If your business is required to collect sales and use tax, you must comply with registration, license, or permit requirements from the state tax authorities. Other common business licensing requirements include:

  • Basic business license
  • Tax ID number (aka EIN or FEIN and state tax numbers)
  • Home occupation permit
  • Zoning permit or land use permit
  • Health department permit
  • Building permit
  • Alarm permit
  • Fire and police department permit

Note: A home-based or online business often requires the same level of compliance as a traditional brick-and-mortar commercial establishment. In addition, there may be licenses specific to home-based businesses. For example, many cities or county governments require home-based businesses to have a “Home Occupation Permit.” 

Read the related article: Do I need a business license or permit for my home or online business?

Professional or occupational licenses

Some businesses require more licenses. For example, industries, like daycare or aviation, are more highly regulated than others. Other kinds of businesses that require professional or occupational licenses include the following:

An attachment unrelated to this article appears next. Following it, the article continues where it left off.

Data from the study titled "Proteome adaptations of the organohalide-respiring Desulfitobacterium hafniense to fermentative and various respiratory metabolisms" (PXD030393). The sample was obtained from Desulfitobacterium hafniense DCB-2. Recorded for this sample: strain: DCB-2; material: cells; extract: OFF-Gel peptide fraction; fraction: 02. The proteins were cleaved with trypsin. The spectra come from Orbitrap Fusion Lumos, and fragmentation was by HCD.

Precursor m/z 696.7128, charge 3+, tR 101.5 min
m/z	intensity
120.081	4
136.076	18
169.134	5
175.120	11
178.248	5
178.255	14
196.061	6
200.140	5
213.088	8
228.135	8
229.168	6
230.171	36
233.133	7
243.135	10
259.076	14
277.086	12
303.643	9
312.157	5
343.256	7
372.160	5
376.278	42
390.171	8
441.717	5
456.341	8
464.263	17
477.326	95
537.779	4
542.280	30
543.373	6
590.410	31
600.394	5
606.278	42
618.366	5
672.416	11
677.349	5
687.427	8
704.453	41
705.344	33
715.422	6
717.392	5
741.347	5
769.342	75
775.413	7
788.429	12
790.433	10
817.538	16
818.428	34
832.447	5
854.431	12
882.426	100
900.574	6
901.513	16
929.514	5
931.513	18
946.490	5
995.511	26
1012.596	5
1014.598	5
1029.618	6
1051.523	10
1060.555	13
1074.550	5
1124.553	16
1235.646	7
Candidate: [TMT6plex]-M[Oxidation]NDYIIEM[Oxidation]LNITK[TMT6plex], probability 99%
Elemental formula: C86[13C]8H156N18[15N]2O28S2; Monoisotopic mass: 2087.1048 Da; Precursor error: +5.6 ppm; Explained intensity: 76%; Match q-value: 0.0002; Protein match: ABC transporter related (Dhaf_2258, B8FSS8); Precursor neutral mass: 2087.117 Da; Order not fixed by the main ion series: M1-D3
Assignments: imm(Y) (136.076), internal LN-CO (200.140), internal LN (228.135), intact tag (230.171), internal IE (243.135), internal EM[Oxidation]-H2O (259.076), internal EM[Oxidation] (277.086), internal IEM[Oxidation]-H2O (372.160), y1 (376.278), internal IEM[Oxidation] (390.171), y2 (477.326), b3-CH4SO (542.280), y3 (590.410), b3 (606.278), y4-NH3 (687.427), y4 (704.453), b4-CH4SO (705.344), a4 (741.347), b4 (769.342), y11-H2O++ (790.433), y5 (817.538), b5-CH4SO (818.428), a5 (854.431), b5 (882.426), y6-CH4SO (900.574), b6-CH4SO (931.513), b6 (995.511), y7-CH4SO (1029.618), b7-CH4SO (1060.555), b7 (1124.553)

• Agriculture (pesticides and fertilizers)
  • Animal-related
  • Construction
  • Debt Management and Collection
  • Financial services
  • Firearms and Explosives
  • Gaming
  • Hazardous materials
  • Healthcare
  • Insurance
  • Mining and Oil/Gas
  • Pharmaceuticals

Licensing requirements can change along with your business

If you make any changes to your business — such as growing the business, dissolving the business, or adding a new product line — you may trigger new compliance obligations.

A common trigger is if you expand into a new state or municipality. Because license requirements vary by location, you should ascertain the need to obtain any additional licenses. These requirements could differ from those of your business’s current location.

Note: Any licensing costs necessary to support business operations, or to carry out an expansion or contraction, should not be forgotten in annual budget planning.

Changes that can bring about the need for a new license include:

  • Launching a new product or service line
  • Changing a name
  • Changing the business structure (e.g. incorporating a sole proprietorship or partnership)
  • Remodeling
  • Address change
  • Ownership change
  • Opening or adding a new location

If you decide to dissolve your business, any current licenses will need to be canceled. As with the initial filings and renewals, this may need to be done at the federal, state, and/or local levels.

Business license fees and enforcement